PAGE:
Laws that were being passed at the time, particularly in Scandinavian countries, allowed both wed and unwed women the right to possess their own earnings for the first time in history (Yalom 265). This must have also played a role in Ibsen’s play making it legitimately possible for someone such as Nora to be able to walk out on her marriage, as she did, and to take care of herself financially. The third and final piece of literature analyzed is the short story “The Chrysanthemums,” by John Steinbeck.

In this story, the woman protagonist, Elisa Allen, is different from both Nora Helmer and Emily Grierson. She is the only one who chooses to continue her submissive role as a frustrated housewife. It’s no mystery to the reader that Elisa is unhappy in her role as a woman living in a male dominated society. Marilyn Mitchell and Harold Bloom write, “Elisa is a woman trapped between society’s definition of the masculine and the feminine and is struggling against the limitations of the feminine” (3). On a different note though, Elisa’s discontent, according to Elizabeth E.

McMahan, is rooted in something a bit different. McMahan claims that Elisa, “wants, among other things, to be admired as a woman” (215). She believes that her dissatisfaction as a woman stems from her discontent with the way her husband and society at large treat her! Basically, she yearns to seek for fulfillment as a woman just as a man would and to not be socially excommunicated for it. The man with the wagon, with whom Elisa became so entranced, seems to only exacerbate her desire to be able to leave in search of better things. Marilyn L.

Mitchell writes, “Elisa may know nothing of the world beyond her valley, but she believes in her talents and in the possibility of a life more rewarding than her own” (224). Regardless of her longing to live the life she wants to live, away from her husband and with the freedom to do whatever she wants, she fails to achieve it. John Steinbeck’s “The Chrysanthemums” is set in a very different time period than the other two previously discussed pieces of literature. Steinbeck was influenced by different historical factors compared to the authors of the “A Doll’s House” and “A Rose for Emily. One would assume that a woman such as Elisa Allen, living in a world where women had many more rights and privileges, would have been the one to abandon her submissive lifestyle. This was not the case though. One major factor that would most likely have influenced Elisa, as well as any other dissatisfied woman from abandoning her role as housewife, was the onset and effects of the Great Depression. Annelise Orleck writes, “In her 1933 book, ‘It’s Up to the Women,’ Eleanor Roosevelt argued that women, through self-sacrifice and creativity, would save their families from the worst ravages of the Depression” (2).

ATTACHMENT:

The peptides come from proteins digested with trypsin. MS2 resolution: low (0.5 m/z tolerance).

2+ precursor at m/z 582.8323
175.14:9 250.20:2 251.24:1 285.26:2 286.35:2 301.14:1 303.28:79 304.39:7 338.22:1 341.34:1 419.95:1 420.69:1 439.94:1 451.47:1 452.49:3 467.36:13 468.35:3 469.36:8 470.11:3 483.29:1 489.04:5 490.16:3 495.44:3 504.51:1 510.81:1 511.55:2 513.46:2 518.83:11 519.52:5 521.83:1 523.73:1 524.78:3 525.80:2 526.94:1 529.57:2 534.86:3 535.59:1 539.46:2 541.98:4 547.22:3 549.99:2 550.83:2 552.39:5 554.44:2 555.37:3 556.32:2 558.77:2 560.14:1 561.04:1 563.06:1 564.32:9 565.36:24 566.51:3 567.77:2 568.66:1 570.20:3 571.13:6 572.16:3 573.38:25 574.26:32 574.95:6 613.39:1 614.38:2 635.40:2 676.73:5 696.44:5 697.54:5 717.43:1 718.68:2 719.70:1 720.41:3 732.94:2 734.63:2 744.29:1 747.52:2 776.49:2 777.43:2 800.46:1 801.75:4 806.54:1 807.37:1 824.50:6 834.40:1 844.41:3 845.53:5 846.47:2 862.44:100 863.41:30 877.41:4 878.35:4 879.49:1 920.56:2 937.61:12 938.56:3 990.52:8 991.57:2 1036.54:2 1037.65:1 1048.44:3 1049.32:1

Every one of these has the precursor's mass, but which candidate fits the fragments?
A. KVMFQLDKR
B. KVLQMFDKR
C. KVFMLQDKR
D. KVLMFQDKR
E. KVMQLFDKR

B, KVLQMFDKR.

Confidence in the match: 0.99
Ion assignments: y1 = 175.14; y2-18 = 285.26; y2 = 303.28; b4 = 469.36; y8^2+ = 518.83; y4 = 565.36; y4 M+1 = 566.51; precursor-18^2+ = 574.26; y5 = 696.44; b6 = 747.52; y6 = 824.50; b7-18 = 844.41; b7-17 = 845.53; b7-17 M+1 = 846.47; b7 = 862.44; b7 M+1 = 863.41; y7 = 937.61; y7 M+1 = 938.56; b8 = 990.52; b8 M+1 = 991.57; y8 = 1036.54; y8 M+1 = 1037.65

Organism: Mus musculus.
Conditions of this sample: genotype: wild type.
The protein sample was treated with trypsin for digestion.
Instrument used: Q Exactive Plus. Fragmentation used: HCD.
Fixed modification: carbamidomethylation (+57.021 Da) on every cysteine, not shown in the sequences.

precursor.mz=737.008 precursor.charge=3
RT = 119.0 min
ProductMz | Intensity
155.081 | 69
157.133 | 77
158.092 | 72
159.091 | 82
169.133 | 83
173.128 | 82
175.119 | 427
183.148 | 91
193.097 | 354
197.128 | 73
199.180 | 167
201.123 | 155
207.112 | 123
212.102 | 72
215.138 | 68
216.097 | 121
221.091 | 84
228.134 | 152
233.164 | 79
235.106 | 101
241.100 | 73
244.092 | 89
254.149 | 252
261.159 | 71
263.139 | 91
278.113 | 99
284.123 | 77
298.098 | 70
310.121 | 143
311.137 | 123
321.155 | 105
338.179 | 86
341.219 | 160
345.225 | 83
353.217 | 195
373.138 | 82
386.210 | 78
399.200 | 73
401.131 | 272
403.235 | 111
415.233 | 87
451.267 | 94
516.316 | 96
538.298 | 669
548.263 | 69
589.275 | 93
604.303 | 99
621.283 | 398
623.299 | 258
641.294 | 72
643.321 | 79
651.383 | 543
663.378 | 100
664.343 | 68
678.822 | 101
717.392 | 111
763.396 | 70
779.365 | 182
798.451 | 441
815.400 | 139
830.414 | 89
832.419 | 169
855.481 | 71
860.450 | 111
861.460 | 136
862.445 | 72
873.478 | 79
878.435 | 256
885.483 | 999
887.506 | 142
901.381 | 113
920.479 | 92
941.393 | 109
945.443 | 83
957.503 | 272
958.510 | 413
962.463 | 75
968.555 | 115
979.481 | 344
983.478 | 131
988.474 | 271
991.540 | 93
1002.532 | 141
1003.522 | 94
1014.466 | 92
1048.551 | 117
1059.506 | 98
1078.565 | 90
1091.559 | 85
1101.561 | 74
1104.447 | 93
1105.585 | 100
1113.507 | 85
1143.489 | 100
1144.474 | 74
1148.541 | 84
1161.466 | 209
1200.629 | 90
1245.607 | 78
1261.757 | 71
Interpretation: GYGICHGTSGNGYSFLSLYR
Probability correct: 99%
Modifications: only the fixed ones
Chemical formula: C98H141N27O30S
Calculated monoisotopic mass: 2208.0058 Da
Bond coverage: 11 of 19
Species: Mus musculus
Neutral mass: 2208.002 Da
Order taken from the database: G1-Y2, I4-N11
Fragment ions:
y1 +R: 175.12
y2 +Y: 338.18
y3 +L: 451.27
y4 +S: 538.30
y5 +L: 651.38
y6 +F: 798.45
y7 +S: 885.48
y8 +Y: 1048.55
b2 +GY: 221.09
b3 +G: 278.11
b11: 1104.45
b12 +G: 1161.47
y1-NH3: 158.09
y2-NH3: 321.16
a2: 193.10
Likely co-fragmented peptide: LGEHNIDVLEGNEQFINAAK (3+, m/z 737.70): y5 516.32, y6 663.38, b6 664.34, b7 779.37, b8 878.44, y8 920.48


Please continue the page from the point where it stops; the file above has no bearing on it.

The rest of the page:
This seems to have been a commonly shared idea of what a woman, specifically a wife, should represent in desperate times according to many of the researched historical references. Another reason why women of this era, such as Elisa, might have stayed with their man was for financial security. Jobs and money during the Depression were precious commodities and were mostly reserved for the male sex, considered the more productive and efficient of the two (Orleck 5). Therefore, without the ability to earn their own income, women such as Elisa would rather stay by their man and retain their financial “security” than venture off on their own.

Further validating these points, Orleck says, “There is abundant evidence to show that poor wives and mothers did approach their traditional responsibilities with heightened urgency during the Depression” (2). So, while Emily Grierson, Nora Helmer, and Elisa Allen were all living subservient lives at some point throughout their literary existence, they all eventually took very different approaches to their uniquely individual situations. Emily Grierson and Nora Helmer rebelled against their oppression, while Elisa Allen failed to do so.

Regardless of what road each one of these women chose, they were all strong women in the long run Works Cited Brooks, Cleanth, Robert Penn Warren. Short Story Criticism. Ed. Laurie Lanzen Harris and Sheila Fitzgerald. Vol. 1. Detroit: Gale Research Company, 1988. 158-159. Brown, Alexis Girardin. “THE WOMEN LEFT BEHIND: TRANSFORMATION OF THE SOUTHERN BELLE, 1840-1880.. ” Historian 62. 4 (Summer 2000): 759. History Reference Center. EBSCO. EPCC, El Paso, TX. 20 Apr. 2008. <http://search. ebscohost. com/login. spx direct=true&db=khh&AN=3421431&site=ehost-live>. Hardwick, Elizabeth. Drama Criticism. Ed. Lawrence J. Trudeau. Vol. 2. Detroit: Gale Research Inc. , 1992. 292-296. Kennedy, X. J. , and Dana Gioia. Literature: An Introduction to Fiction, Poetry, Drama, and Writing. New York: Pearson Longman, 2007. 208-216. Kennedy, X. J. , and Dana Gioia. Literature: An Introduction to Fiction, Poetry, Drama, and Writing. New York: Pearson Longman, 2007. 28-35. Kennedy, X. J. , and Dana Gioia. Literature: An Introduction to Fiction, Poetry, Drama, and

Writing. New York: Pearson Longman, 2007. 1054-1110. Langas, Unni. “What Did Nora Do? Thinking Gender with A Doll’s House. ” Ibsen Studies 5. 2 (2005): 148-171. Literary Reference Center. EBSCO. EPCC, El Paso, TX. 20 Apr. 2008. <http://search. ebscohost. com/login. aspx? direct=true&db=lfh&AN=19099012&site=lrc-live>. Mitchell, Marilyn L. Short Story Criticism. Ed. David Segal. Vol. 2. Detroit: Gale Reaerch Inc. , 1992. 221-225. Mitchell, Marilyn L. Short Story Criticism. Ed. David Segal. Vol. 2. Detroit: Gale Reaerch Inc. , 1992. 14-217. Mitchell, Marilyn L. , and Harold Bloom. “Steinbeck’s Strong Women: Feminine Identity in the Short Stories. ” Bloom’s Modern Critical Views: John Steinbeck (1987): 91-101. Literary Reference Center. EBSCO. EPCC, El Paso, TX. 20 Apr. 2008. ;http://search. ebscohost. com/login. aspx? direct=true=lfh=16380506=lrc-live;. Orleck, Annelise. “`We are that mythical thing called the public’: Militant housewives during the great depression. ” Feminist Studies 19. 1 (Spring 1993): 147. Literary Reference Center.

EBSCO. EPCC, El Paso, TX. 20 Apr. 2008. ;http://search. ebscohost. com/login. aspx? direct=true=lfh=9307095047=lrc-live;. Scherting, Jack. “EMILY GRIERSON’S OEDIPUS COMPLEX: MOTIF, MOTIVE, AND MEANING IN FAULKNER’S ‘A ROSE FOR EMILY’. ” Studies in Short Fiction 17. 4 (Fall 1980): 397. Literary Reference Center. EBSCO. EPCC, El Paso, TX. 20 Apr. 2008. ;http://search. ebscohost. com/login. aspx? direct=true=lfh=7134648=lrc-live;. Yalom, Marilyn. A History of the Wife. New York: Harper Collins Publishers, 2001. .